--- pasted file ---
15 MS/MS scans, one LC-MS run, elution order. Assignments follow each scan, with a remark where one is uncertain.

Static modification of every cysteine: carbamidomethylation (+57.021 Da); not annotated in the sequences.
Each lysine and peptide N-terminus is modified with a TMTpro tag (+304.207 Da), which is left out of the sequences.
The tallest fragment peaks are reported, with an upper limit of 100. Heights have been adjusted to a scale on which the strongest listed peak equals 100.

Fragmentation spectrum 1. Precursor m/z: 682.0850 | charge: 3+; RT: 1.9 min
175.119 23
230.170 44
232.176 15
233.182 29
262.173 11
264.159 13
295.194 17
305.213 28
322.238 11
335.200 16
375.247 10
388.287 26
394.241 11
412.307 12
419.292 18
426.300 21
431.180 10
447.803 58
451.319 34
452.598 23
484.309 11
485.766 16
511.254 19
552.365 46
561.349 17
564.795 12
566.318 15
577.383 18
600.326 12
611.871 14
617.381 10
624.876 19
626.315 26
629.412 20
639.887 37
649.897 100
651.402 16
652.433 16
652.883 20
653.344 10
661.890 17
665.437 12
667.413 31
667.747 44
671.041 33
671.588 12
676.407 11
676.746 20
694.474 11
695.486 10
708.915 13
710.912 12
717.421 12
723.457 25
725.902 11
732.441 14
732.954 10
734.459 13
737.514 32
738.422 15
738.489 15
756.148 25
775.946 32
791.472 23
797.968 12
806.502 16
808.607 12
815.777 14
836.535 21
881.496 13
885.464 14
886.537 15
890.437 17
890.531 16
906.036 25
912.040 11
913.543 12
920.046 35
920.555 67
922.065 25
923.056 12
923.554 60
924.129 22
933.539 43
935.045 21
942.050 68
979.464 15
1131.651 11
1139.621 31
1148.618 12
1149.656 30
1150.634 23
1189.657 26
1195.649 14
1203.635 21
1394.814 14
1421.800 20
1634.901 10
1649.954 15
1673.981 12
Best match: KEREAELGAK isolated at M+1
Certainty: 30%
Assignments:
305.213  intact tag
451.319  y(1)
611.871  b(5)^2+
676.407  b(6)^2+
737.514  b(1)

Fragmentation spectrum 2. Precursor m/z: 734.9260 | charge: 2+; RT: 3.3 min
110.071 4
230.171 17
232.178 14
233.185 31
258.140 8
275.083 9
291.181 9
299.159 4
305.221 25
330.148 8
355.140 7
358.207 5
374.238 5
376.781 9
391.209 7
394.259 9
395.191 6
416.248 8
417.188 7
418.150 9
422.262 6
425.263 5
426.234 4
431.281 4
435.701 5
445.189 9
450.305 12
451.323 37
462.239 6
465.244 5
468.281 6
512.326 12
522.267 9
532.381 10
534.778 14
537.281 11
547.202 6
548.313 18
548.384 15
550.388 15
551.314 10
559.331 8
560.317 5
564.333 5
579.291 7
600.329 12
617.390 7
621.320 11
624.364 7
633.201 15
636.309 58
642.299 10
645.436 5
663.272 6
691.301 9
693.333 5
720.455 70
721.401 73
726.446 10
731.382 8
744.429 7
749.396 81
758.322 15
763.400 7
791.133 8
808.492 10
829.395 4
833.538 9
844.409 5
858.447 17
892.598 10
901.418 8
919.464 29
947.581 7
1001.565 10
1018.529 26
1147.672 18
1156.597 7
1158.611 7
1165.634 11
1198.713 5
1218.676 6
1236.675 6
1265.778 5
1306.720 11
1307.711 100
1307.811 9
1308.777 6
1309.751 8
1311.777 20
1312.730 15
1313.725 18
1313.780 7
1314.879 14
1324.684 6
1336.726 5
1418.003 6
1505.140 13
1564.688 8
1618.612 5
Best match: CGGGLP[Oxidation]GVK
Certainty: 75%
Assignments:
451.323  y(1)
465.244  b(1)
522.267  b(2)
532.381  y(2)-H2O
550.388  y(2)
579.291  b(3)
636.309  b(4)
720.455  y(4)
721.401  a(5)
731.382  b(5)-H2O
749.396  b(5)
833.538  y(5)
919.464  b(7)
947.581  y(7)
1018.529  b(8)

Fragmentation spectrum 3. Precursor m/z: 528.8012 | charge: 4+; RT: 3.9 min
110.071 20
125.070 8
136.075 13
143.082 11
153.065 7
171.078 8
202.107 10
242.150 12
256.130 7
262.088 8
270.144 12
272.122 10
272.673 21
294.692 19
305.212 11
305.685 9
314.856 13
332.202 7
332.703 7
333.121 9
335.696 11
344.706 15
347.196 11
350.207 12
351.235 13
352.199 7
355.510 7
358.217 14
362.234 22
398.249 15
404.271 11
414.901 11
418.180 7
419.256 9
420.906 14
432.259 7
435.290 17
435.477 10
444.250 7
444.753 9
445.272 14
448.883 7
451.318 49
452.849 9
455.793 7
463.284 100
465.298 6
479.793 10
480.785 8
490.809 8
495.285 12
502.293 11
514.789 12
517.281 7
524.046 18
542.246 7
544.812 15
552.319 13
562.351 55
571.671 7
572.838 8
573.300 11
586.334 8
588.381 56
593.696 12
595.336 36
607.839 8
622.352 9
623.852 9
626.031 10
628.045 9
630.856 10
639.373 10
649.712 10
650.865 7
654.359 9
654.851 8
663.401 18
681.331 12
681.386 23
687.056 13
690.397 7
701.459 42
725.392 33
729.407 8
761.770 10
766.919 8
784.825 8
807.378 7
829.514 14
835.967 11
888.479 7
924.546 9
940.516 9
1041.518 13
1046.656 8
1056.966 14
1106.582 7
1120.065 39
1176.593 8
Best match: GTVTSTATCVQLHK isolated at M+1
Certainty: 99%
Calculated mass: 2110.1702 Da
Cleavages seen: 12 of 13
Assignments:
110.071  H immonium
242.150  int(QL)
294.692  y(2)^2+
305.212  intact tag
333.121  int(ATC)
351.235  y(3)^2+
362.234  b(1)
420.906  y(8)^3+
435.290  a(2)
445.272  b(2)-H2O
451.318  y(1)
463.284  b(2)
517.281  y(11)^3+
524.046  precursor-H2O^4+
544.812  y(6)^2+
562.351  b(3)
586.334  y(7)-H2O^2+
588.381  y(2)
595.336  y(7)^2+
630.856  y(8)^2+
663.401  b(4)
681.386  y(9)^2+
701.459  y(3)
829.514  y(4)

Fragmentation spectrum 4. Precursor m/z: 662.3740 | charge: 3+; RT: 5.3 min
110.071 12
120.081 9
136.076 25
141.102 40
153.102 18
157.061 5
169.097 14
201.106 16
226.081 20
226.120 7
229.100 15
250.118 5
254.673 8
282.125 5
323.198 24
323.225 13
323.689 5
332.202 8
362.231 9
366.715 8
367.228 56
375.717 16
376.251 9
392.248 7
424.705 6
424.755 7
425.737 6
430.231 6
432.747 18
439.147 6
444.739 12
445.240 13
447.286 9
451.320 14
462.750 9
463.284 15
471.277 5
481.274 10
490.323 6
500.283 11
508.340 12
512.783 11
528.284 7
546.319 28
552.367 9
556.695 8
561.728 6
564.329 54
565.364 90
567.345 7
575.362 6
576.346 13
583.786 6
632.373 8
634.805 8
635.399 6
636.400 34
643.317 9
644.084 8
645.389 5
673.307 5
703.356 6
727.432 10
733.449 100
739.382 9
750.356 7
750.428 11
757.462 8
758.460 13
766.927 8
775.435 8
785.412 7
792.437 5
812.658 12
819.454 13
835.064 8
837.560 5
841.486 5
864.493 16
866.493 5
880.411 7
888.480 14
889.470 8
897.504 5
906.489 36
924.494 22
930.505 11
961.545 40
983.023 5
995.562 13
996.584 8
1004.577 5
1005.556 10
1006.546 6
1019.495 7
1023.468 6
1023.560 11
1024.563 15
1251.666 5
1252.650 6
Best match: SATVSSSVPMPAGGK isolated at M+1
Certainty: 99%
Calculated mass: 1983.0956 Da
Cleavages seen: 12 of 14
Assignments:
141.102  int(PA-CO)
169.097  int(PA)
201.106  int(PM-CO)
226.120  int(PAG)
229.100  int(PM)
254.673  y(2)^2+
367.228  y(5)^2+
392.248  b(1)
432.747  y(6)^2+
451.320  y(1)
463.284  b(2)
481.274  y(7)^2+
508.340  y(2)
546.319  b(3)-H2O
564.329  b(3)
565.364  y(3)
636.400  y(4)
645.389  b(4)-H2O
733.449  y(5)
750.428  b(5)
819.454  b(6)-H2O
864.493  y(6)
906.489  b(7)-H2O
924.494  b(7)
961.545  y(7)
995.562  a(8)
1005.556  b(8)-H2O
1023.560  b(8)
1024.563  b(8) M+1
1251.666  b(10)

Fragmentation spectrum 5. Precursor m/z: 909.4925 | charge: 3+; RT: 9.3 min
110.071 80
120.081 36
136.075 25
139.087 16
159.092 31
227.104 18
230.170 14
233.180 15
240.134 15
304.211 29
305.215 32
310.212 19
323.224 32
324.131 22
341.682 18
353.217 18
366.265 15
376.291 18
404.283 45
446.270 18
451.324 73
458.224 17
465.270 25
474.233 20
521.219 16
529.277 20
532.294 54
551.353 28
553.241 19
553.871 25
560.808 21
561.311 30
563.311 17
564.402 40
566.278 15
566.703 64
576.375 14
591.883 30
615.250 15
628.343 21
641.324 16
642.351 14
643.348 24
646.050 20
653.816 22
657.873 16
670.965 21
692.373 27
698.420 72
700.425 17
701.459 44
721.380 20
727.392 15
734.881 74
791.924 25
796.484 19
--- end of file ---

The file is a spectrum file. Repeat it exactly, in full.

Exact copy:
15 MS/MS scans, one LC-MS run, elution order. Assignments follow each scan, with a remark where one is uncertain.

Static modification of every cysteine: carbamidomethylation (+57.021 Da); not annotated in the sequences.
Each lysine and peptide N-terminus is modified with a TMTpro tag (+304.207 Da), which is left out of the sequences.
The tallest fragment peaks are reported, with an upper limit of 100. Heights have been adjusted to a scale on which the strongest listed peak equals 100.

Fragmentation spectrum 1. Precursor m/z: 682.0850 | charge: 3+; RT: 1.9 min
175.119 23
230.170 44
232.176 15
233.182 29
262.173 11
264.159 13
295.194 17
305.213 28
322.238 11
335.200 16
375.247 10
388.287 26
394.241 11
412.307 12
419.292 18
426.300 21
431.180 10
447.803 58
451.319 34
452.598 23
484.309 11
485.766 16
511.254 19
552.365 46
561.349 17
564.795 12
566.318 15
577.383 18
600.326 12
611.871 14
617.381 10
624.876 19
626.315 26
629.412 20
639.887 37
649.897 100
651.402 16
652.433 16
652.883 20
653.344 10
661.890 17
665.437 12
667.413 31
667.747 44
671.041 33
671.588 12
676.407 11
676.746 20
694.474 11
695.486 10
708.915 13
710.912 12
717.421 12
723.457 25
725.902 11
732.441 14
732.954 10
734.459 13
737.514 32
738.422 15
738.489 15
756.148 25
775.946 32
791.472 23
797.968 12
806.502 16
808.607 12
815.777 14
836.535 21
881.496 13
885.464 14
886.537 15
890.437 17
890.531 16
906.036 25
912.040 11
913.543 12
920.046 35
920.555 67
922.065 25
923.056 12
923.554 60
924.129 22
933.539 43
935.045 21
942.050 68
979.464 15
1131.651 11
1139.621 31
1148.618 12
1149.656 30
1150.634 23
1189.657 26
1195.649 14
1203.635 21
1394.814 14
1421.800 20
1634.901 10
1649.954 15
1673.981 12
Best match: KEREAELGAK isolated at M+1
Certainty: 30%
Assignments:
305.213  intact tag
451.319  y(1)
611.871  b(5)^2+
676.407  b(6)^2+
737.514  b(1)

Fragmentation spectrum 2. Precursor m/z: 734.9260 | charge: 2+; RT: 3.3 min
110.071 4
230.171 17
232.178 14
233.185 31
258.140 8
275.083 9
291.181 9
299.159 4
305.221 25
330.148 8
355.140 7
358.207 5
374.238 5
376.781 9
391.209 7
394.259 9
395.191 6
416.248 8
417.188 7
418.150 9
422.262 6
425.263 5
426.234 4
431.281 4
435.701 5
445.189 9
450.305 12
451.323 37
462.239 6
465.244 5
468.281 6
512.326 12
522.267 9
532.381 10
534.778 14
537.281 11
547.202 6
548.313 18
548.384 15
550.388 15
551.314 10
559.331 8
560.317 5
564.333 5
579.291 7
600.329 12
617.390 7
621.320 11
624.364 7
633.201 15
636.309 58
642.299 10
645.436 5
663.272 6
691.301 9
693.333 5
720.455 70
721.401 73
726.446 10
731.382 8
744.429 7
749.396 81
758.322 15
763.400 7
791.133 8
808.492 10
829.395 4
833.538 9
844.409 5
858.447 17
892.598 10
901.418 8
919.464 29
947.581 7
1001.565 10
1018.529 26
1147.672 18
1156.597 7
1158.611 7
1165.634 11
1198.713 5
1218.676 6
1236.675 6
1265.778 5
1306.720 11
1307.711 100
1307.811 9
1308.777 6
1309.751 8
1311.777 20
1312.730 15
1313.725 18
1313.780 7
1314.879 14
1324.684 6
1336.726 5
1418.003 6
1505.140 13
1564.688 8
1618.612 5
Best match: CGGGLP[Oxidation]GVK
Certainty: 75%
Assignments:
451.323  y(1)
465.244  b(1)
522.267  b(2)
532.381  y(2)-H2O
550.388  y(2)
579.291  b(3)
636.309  b(4)
720.455  y(4)
721.401  a(5)
731.382  b(5)-H2O
749.396  b(5)
833.538  y(5)
919.464  b(7)
947.581  y(7)
1018.529  b(8)

Fragmentation spectrum 3. Precursor m/z: 528.8012 | charge: 4+; RT: 3.9 min
110.071 20
125.070 8
136.075 13
143.082 11
153.065 7
171.078 8
202.107 10
242.150 12
256.130 7
262.088 8
270.144 12
272.122 10
272.673 21
294.692 19
305.212 11
305.685 9
314.856 13
332.202 7
332.703 7
333.121 9
335.696 11
344.706 15
347.196 11
350.207 12
351.235 13
352.199 7
355.510 7
358.217 14
362.234 22
398.249 15
404.271 11
414.901 11
418.180 7
419.256 9
420.906 14
432.259 7
435.290 17
435.477 10
444.250 7
444.753 9
445.272 14
448.883 7
451.318 49
452.849 9
455.793 7
463.284 100
465.298 6
479.793 10
480.785 8
490.809 8
495.285 12
502.293 11
514.789 12
517.281 7
524.046 18
542.246 7
544.812 15
552.319 13
562.351 55
571.671 7
572.838 8
573.300 11
586.334 8
588.381 56
593.696 12
595.336 36
607.839 8
622.352 9
623.852 9
626.031 10
628.045 9
630.856 10
639.373 10
649.712 10
650.865 7
654.359 9
654.851 8
663.401 18
681.331 12
681.386 23
687.056 13
690.397 7
701.459 42
725.392 33
729.407 8
761.770 10
766.919 8
784.825 8
807.378 7
829.514 14
835.967 11
888.479 7
924.546 9
940.516 9
1041.518 13
1046.656 8
1056.966 14
1106.582 7
1120.065 39
1176.593 8
Best match: GTVTSTATCVQLHK isolated at M+1
Certainty: 99%
Calculated mass: 2110.1702 Da
Cleavages seen: 12 of 13
Assignments:
110.071  H immonium
242.150  int(QL)
294.692  y(2)^2+
305.212  intact tag
333.121  int(ATC)
351.235  y(3)^2+
362.234  b(1)
420.906  y(8)^3+
435.290  a(2)
445.272  b(2)-H2O
451.318  y(1)
463.284  b(2)
517.281  y(11)^3+
524.046  precursor-H2O^4+
544.812  y(6)^2+
562.351  b(3)
586.334  y(7)-H2O^2+
588.381  y(2)
595.336  y(7)^2+
630.856  y(8)^2+
663.401  b(4)
681.386  y(9)^2+
701.459  y(3)
829.514  y(4)

Fragmentation spectrum 4. Precursor m/z: 662.3740 | charge: 3+; RT: 5.3 min
110.071 12
120.081 9
136.076 25
141.102 40
153.102 18
157.061 5
169.097 14
201.106 16
226.081 20
226.120 7
229.100 15
250.118 5
254.673 8
282.125 5
323.198 24
323.225 13
323.689 5
332.202 8
362.231 9
366.715 8
367.228 56
375.717 16
376.251 9
392.248 7
424.705 6
424.755 7
425.737 6
430.231 6
432.747 18
439.147 6
444.739 12
445.240 13
447.286 9
451.320 14
462.750 9
463.284 15
471.277 5
481.274 10
490.323 6
500.283 11
508.340 12
512.783 11
528.284 7
546.319 28
552.367 9
556.695 8
561.728 6
564.329 54
565.364 90
567.345 7
575.362 6
576.346 13
583.786 6
632.373 8
634.805 8
635.399 6
636.400 34
643.317 9
644.084 8
645.389 5
673.307 5
703.356 6
727.432 10
733.449 100
739.382 9
750.356 7
750.428 11
757.462 8
758.460 13
766.927 8
775.435 8
785.412 7
792.437 5
812.658 12
819.454 13
835.064 8
837.560 5
841.486 5
864.493 16
866.493 5
880.411 7
888.480 14
889.470 8
897.504 5
906.489 36
924.494 22
930.505 11
961.545 40
983.023 5
995.562 13
996.584 8
1004.577 5
1005.556 10
1006.546 6
1019.495 7
1023.468 6
1023.560 11
1024.563 15
1251.666 5
1252.650 6
Best match: SATVSSSVPMPAGGK isolated at M+1
Certainty: 99%
Calculated mass: 1983.0956 Da
Cleavages seen: 12 of 14
Assignments:
141.102  int(PA-CO)
169.097  int(PA)
201.106  int(PM-CO)
226.120  int(PAG)
229.100  int(PM)
254.673  y(2)^2+
367.228  y(5)^2+
392.248  b(1)
432.747  y(6)^2+
451.320  y(1)
463.284  b(2)
481.274  y(7)^2+
508.340  y(2)
546.319  b(3)-H2O
564.329  b(3)
565.364  y(3)
636.400  y(4)
645.389  b(4)-H2O
733.449  y(5)
750.428  b(5)
819.454  b(6)-H2O
864.493  y(6)
906.489  b(7)-H2O
924.494  b(7)
961.545  y(7)
995.562  a(8)
1005.556  b(8)-H2O
1023.560  b(8)
1024.563  b(8) M+1
1251.666  b(10)

Fragmentation spectrum 5. Precursor m/z: 909.4925 | charge: 3+; RT: 9.3 min
110.071 80
120.081 36
136.075 25
139.087 16
159.092 31
227.104 18
230.170 14
233.180 15
240.134 15
304.211 29
305.215 32
310.212 19
323.224 32
324.131 22
341.682 18
353.217 18
366.265 15
376.291 18
404.283 45
446.270 18
451.324 73
458.224 17
465.270 25
474.233 20
521.219 16
529.277 20
532.294 54
551.353 28
553.241 19
553.871 25
560.808 21
561.311 30
563.311 17
564.402 40
566.278 15
566.703 64
576.375 14
591.883 30
615.250 15
628.343 21
641.324 16
642.351 14
643.348 24
646.050 20
653.816 22
657.873 16
670.965 21
692.373 27
698.420 72
700.425 17
701.459 44
721.380 20
727.392 15
734.881 74
791.924 25
796.484 19